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  • Writer's pictureKaren Selk

At Last - Pages and Pictures

After many trials and a reprint, it is official, my book In Search of Wild Silk: Exploring a Village Industry in the Jungles of India is due at Amazon and hopefully other bookstores on March 28. My east Indian friend, auntie, mentor and travel partner, Malathi, shook her finger numerous times and said, "It is your duty to write the story of wild silk." In 2019 I could not ignore that little voice in the back of my head any longer. The books are on a ship now, heading to Schiffer, the publisher. The little voice is released into the universe with a sigh of satisfaction.

I have been sporatic in sharing Journal Entries from the book. I am back on track and want to tell you about Raja today, a very special young entrepreneur from Assam. My friend, Linda LaBelle, from the Yarn Tree in Virginia and I have started a GoFundMe page to help him continue his amazing work. A link to his GoFundMe page will follow.

Excerpts from Journal Entry - November 2019 – Andherijuli village, Assam

Our first stop in Guwahati, the capital of Assam, is to meet a young entrepreneur, Raja Boro. I tell Sarat, (our friend and Central Silk Board guide) “I still can’t believe I met Raja on Facebook. I do not look at it very often, but when scrolling through in March 2019, I thought to myself, ‘Who is this person who calls himself Assam Silk?"

Sarat says, “We need to pull over here, Raja will meet us and guide us to his village.” All smiles, dimples, so young and fresh, Raja works his way into our hearts immediately. In the car, he is honest, open and enthusiastic. He is concerned we might be uncomfortable because they are poor. The road narrows. Soon it is barely wide enough to pull off in front of their compound. We are at ease with the familiar, tidy, open courtyard, pots of plants and the huge verandah on the bamboo and plaster building. Raja introduces us. “This is my mother, Soneswari Boro.” Soneswari has a table set on the verandah with a lacy tablecloth. Tea is served. She fills our plates with vegetable pakoras, biscuits, and sweet treats.

Meeting village people has been Sarat’s life for over thirty years with the Central Silk Board. “Are you Bodo tribe?” Raja nods yes. “What kind of products are you making?” While we finish our snack, Raja goes into the house and comes out with an armload of beautiful textiles. We clear the table. Raja explains, “I am now the head of the family. I want to make a better life for my mum. I watched weavers bring their work into a shop where I was employed. I saw how little the shop keeper gave them. He sold their work for eight times what he paid. I didn’t think this was right, so I started my business in June 2019, with one loom and my mother.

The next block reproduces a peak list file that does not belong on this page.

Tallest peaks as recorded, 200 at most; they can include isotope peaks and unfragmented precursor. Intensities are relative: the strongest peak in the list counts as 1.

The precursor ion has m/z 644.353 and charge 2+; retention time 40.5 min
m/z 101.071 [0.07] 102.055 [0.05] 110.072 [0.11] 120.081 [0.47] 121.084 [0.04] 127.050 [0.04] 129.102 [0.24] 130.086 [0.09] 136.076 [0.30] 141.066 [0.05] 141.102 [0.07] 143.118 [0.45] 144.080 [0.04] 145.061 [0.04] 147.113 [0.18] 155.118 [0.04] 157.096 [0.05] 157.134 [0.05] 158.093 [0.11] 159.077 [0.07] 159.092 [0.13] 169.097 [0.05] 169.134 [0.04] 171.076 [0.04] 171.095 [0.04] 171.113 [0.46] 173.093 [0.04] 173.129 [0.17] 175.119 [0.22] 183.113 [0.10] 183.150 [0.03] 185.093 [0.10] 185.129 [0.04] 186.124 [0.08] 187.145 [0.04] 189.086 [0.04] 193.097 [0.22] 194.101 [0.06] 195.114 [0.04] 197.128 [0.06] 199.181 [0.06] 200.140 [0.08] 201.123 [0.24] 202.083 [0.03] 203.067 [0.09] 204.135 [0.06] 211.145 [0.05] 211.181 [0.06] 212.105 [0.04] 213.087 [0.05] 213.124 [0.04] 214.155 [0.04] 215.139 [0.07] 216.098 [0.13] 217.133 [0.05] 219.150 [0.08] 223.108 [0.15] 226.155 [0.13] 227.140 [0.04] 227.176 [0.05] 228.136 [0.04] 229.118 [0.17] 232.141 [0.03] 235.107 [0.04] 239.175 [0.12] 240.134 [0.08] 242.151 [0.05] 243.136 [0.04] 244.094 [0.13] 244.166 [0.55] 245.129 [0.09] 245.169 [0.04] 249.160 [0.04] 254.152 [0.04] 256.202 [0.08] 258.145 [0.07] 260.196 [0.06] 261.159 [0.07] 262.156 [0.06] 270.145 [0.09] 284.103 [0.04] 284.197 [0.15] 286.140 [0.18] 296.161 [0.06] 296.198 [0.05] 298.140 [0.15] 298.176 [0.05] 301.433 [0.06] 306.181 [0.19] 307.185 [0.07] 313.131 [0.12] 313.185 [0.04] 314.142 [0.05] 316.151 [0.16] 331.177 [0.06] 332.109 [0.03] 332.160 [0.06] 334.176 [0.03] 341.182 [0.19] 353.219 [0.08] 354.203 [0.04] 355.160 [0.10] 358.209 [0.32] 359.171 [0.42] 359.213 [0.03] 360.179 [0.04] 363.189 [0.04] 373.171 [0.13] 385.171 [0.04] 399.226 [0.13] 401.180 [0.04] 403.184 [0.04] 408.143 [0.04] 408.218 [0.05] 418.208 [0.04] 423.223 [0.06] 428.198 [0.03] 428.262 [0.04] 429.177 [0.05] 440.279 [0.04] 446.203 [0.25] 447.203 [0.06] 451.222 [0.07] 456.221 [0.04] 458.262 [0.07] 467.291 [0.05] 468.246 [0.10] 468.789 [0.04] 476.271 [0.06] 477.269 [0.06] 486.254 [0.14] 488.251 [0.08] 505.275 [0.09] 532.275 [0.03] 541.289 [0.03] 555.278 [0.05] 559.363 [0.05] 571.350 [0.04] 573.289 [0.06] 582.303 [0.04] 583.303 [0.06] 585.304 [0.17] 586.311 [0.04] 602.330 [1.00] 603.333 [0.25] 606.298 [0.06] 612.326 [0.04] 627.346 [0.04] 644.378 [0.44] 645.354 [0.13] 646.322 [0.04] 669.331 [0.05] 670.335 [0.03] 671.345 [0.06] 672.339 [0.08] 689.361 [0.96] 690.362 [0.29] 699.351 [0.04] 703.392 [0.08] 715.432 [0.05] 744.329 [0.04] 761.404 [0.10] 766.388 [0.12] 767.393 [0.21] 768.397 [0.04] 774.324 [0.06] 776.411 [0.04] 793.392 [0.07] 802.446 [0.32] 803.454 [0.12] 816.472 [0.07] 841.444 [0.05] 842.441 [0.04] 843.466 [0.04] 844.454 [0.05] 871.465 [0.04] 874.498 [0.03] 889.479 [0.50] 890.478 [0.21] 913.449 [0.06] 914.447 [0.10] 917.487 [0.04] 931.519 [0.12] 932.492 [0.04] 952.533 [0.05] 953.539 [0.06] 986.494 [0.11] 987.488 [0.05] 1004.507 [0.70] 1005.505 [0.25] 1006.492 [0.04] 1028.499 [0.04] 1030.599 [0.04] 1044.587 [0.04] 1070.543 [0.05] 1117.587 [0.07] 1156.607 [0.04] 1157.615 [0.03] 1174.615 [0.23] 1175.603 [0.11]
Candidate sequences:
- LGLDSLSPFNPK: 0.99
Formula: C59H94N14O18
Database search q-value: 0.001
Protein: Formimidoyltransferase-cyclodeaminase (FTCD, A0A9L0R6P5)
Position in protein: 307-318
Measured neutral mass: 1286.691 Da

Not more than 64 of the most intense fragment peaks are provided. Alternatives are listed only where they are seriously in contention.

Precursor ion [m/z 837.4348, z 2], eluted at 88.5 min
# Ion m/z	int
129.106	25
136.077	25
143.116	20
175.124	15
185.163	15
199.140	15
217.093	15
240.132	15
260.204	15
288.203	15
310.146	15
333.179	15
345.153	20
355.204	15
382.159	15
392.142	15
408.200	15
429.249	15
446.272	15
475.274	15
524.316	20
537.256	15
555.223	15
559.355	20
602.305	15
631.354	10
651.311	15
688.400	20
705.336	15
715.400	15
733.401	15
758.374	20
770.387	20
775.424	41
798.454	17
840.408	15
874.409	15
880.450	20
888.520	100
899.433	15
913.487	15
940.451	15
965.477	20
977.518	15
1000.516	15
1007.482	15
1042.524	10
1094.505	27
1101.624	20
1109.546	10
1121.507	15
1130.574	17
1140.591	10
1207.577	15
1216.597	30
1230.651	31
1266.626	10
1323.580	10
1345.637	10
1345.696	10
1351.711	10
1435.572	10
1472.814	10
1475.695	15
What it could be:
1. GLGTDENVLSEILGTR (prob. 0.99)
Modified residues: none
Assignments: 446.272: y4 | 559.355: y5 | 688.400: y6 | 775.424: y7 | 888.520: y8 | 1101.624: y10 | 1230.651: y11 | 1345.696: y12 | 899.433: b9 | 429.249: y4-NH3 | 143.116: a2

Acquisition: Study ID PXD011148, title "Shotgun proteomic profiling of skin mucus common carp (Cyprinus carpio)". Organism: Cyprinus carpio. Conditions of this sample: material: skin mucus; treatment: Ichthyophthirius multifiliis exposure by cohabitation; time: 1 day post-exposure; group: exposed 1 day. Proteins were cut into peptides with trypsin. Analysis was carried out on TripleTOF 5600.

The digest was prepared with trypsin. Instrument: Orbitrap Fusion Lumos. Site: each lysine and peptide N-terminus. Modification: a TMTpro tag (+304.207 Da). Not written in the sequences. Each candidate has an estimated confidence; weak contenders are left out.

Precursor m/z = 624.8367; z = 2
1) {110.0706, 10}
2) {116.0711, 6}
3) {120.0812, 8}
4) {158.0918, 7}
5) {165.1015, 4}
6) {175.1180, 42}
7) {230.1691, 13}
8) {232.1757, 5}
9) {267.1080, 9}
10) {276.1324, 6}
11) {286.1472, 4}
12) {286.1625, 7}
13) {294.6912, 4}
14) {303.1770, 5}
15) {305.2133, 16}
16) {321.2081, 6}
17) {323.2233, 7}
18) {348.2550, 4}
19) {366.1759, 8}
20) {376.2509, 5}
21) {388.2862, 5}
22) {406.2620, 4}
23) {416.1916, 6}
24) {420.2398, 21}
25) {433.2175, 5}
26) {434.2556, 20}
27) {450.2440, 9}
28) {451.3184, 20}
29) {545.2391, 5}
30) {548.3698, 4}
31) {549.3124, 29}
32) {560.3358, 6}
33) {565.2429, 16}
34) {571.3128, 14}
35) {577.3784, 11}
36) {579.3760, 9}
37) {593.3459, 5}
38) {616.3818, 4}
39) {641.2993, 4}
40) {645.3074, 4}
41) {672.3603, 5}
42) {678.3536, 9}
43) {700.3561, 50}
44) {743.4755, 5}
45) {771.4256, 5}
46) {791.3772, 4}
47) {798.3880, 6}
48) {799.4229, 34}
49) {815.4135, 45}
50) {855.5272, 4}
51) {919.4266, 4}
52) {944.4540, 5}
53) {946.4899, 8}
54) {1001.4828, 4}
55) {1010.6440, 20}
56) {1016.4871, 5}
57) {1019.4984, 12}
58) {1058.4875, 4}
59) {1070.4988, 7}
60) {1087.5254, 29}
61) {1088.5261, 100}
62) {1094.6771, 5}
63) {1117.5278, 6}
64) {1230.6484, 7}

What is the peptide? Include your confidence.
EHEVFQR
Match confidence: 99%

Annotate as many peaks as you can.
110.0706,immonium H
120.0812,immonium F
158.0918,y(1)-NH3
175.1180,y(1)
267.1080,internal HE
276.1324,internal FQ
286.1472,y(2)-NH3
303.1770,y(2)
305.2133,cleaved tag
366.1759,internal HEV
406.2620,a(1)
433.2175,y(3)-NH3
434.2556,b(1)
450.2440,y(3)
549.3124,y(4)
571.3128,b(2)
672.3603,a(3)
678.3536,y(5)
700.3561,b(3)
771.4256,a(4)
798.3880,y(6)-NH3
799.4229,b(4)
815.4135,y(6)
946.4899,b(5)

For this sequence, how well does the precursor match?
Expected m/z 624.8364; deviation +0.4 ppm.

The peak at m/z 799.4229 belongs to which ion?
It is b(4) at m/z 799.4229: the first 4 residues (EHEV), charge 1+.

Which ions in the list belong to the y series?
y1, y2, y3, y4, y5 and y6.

Sarat and I exchange glances, impressed with the fineness of the work. Sarat asks, “How much do you charge for the scarves and where do you sell them? They are excellent quality.” Raja beams. “Thank you, sir." Out comes Sarat’s calculator. He punches in Raja's raw material cost, his selling price, and how much he pays his weavers. “Raja, you are not an NGO! You must make more to grow your business. Then you can pay your weavers more." I say, “I think you are selling your product too cheaply. Customers need to know who is making your scarves, how pure it is, and how it is made by hand. Many of us are concerned about these things. Are these three for sale? I would like to pay twice the price.” Raja resists, but Sarat helps convince him the work is worth it.

Raja is excited to talk business with people who understand. “I have so much to learn. I got taken for a great deal of money by a politician. He ordered many scarves and did not pay for one month. He said he was traveling to exhibitions. The next month he could not pay because the road was bad. Finally he blocked me on his phone. I did not like to learn about trust like this.”

We chat about spinning, warping and weaving while Raja’s mother and auntie walk back and forth, winding a 44 yd (40 m) warp around posts pounded into the ground. It takes one day to wind the warp, one day to thread the yarns through the heddles and half a day to set the rest of the loom. Sarat says, “You must get a drum for winding longer warps. It will save time and you can weave through the rainy season.” Raja smiles, “When I make more profits. A warping drum costs about $670 US.”

It is getting late. Raja and his mother drape scarves around each of our necks. Sarat truly knows what the sale of these scarves could provide for the family. He wants to refuse, but Raja insists. Raja, his mother and auntie gratefully accept a gift of dried plums from our garden back home. The trade seems lopsided.

I hope you can help Raja! Any donation large or small is much appreciated. If you cannot donate please consider sharing this on social media!

Please note that the funds are not benefitting my friend, Linda LaBelle, (even though you will see this on the page). GoFundMe does not operate in India at this time. All funds will be transferred to Raja!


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